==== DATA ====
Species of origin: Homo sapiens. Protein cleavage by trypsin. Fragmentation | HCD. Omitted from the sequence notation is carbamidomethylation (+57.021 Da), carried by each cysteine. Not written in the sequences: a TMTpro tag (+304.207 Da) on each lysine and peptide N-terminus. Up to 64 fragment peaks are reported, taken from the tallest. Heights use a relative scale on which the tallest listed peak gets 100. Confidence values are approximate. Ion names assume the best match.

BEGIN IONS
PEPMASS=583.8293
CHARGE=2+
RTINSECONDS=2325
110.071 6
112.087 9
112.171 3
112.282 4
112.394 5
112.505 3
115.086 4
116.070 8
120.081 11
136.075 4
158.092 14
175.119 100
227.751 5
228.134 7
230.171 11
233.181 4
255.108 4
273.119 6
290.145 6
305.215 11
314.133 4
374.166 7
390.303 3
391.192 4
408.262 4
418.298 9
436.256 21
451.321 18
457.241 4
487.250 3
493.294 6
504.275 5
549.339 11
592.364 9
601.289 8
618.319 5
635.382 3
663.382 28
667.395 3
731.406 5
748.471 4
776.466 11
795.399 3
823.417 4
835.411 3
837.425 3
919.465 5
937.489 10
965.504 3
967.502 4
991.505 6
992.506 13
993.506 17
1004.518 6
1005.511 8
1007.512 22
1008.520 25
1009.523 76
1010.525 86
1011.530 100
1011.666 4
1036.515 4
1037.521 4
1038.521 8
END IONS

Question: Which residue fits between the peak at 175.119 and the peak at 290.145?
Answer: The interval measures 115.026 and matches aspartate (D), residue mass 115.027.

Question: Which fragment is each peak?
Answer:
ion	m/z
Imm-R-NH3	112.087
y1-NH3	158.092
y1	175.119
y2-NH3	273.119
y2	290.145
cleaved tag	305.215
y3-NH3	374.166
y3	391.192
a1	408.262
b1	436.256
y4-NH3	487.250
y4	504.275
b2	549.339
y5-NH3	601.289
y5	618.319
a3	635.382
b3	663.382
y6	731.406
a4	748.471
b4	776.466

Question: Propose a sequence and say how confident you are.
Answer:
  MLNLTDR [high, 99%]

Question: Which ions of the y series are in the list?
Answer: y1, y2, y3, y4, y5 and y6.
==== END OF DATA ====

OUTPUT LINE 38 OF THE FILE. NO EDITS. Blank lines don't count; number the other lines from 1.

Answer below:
549.339 11